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Knee Surg Sports Traumatol Arthrosc. 2017 May;25(5):1432-1442. doi: 10.1007/s00167-015-3925-9. Epub 2015 Dec 24.

Knee muscle activity during gait in patients with anterior cruciate ligament injury: a systematic review of electromyographic studies.

Author information

1
Department of Physiotherapy, University of Social Welfare and Rehabilitation Sciences, Tehran, Iran.
2
University Institute of Physical Therapy, Faculty of Allied Health Sciences, University of Lahore, Lahore, Pakistan. Mohseni_Bandpei@yahoo.com.
3
Iranian Research Centre on Aging, Department of Physiotherapy, University of Social Welfare and Rehabilitation Sciences, Koodakyar Alley, daneshjoo Blv, Tehran, Iran. Mohseni_Bandpei@yahoo.com.
4
Neuromuscular Rehabilitation Research Centre, Rehabilitation Faculty, Semnan University of Medical Sciences, Semnan, Iran.

Abstract

PURPOSE:

This review compared knee muscle activity between ACL-deficient (ACLD) patients and healthy controls during gait, to find out whether the available electromyography (EMG) studies support Quadriceps (Q-ceps) inhibition or hamstring facilitation during gait in ACLD patients.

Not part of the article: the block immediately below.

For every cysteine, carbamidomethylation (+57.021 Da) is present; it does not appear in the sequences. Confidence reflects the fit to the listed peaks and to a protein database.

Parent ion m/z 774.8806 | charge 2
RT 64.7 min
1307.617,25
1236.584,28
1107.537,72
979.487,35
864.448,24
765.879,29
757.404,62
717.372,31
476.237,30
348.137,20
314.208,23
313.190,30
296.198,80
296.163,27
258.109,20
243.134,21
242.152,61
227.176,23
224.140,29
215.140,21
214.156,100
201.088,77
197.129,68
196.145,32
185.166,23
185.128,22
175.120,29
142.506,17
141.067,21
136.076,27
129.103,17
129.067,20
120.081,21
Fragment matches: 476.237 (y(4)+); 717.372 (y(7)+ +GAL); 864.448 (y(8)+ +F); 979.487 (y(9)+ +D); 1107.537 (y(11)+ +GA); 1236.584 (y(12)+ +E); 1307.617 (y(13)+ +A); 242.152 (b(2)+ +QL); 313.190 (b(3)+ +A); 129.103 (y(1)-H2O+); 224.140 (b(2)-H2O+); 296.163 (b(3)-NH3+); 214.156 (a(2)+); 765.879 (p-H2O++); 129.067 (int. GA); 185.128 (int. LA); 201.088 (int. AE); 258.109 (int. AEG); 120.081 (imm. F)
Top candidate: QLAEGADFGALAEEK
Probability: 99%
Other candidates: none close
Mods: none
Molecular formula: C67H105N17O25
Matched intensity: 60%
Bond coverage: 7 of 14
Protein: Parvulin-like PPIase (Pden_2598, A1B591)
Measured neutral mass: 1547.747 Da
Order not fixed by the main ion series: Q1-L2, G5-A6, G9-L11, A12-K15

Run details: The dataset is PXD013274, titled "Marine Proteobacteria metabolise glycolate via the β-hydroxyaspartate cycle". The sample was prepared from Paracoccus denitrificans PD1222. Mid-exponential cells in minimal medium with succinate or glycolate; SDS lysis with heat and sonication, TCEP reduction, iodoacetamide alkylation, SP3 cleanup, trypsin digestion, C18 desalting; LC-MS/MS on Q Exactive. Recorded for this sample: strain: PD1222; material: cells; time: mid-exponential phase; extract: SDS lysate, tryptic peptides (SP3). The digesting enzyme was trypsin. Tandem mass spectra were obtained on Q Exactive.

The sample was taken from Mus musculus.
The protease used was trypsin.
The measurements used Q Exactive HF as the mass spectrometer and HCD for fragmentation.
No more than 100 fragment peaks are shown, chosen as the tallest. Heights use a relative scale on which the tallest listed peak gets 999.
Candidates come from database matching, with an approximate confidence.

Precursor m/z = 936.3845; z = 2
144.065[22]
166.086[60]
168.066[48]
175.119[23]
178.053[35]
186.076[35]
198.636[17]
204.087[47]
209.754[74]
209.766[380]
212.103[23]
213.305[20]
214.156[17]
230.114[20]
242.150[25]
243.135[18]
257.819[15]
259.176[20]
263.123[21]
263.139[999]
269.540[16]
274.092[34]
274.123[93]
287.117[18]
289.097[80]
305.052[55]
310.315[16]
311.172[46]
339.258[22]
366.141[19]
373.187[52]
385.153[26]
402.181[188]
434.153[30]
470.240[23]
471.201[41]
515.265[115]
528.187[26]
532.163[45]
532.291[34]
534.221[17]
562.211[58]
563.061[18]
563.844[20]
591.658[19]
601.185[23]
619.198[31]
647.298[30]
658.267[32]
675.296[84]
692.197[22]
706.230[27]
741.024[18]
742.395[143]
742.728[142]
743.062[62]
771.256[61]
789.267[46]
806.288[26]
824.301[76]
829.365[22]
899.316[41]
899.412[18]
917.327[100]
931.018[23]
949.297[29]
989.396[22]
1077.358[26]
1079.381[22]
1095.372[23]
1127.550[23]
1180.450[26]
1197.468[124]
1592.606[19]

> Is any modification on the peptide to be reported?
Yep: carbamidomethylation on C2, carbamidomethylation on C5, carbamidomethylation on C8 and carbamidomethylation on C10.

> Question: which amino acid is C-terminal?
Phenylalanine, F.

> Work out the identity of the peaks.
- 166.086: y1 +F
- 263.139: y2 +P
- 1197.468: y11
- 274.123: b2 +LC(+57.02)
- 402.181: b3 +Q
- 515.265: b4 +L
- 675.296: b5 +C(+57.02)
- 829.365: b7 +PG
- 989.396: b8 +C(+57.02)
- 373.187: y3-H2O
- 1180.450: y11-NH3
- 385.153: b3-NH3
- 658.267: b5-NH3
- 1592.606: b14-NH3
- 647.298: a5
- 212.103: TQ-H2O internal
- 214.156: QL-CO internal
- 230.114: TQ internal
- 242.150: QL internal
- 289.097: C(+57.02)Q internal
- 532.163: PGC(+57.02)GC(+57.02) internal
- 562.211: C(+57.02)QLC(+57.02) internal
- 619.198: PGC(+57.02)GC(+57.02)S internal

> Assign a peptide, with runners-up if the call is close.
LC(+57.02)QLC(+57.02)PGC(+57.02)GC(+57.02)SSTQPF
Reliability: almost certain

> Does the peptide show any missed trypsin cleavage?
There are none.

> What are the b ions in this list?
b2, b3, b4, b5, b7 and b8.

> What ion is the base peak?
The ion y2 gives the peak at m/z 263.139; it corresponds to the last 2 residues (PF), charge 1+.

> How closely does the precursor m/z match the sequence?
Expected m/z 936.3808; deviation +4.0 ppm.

METHOD:

A systematic review was conducted to retrieve the EMG studies of knee muscles during gait in ACLD patients. Cochrane library, PubMed, Medline, Ovid, CINAHL and Science Direct databases were searched entries from 1995 through October 2014 using the terms "anterior cruciate ligament" OR "ACL", "electromyography" Or "EMG" "gait" Or "walking". Articles that assessed subjects with ACL rupture that used surface EMG to assess the knee muscle activity were included. The quality of the included papers was assessed using the Critical Appraisal Skills Programme tool for observational studies.

RESULT:

In total, 13 studies met the inclusion criteria. Seven studies consistently found no significant difference in magnitude of activity or timing of Q-ceps muscle between the chronic ACLD patients and control subjects. Two studies on acute ACLD patients and three studies on ACLD patients with unstable knee found the significantly reduced Q-ceps activity compared to control subjects. Six studies showed the significantly greater hamstring activity, and three studies found prolonged duration of activity in ACLD patients compared to the control subjects.

CONCLUSION:

This review highlighted that the results of the studies are in favour of increased hamstring muscular activity. However, decreased Q-ceps activation exists in the acute stage and in ACLD patients that experience knee instability (non-copers).

LEVEL OF EVIDENCE:

III.

KEYWORDS:

Anterior cruciate ligament injury; Electromyography; Gait

PMID:
26704804
DOI:
10.1007/s00167-015-3925-9
[Indexed for MEDLINE]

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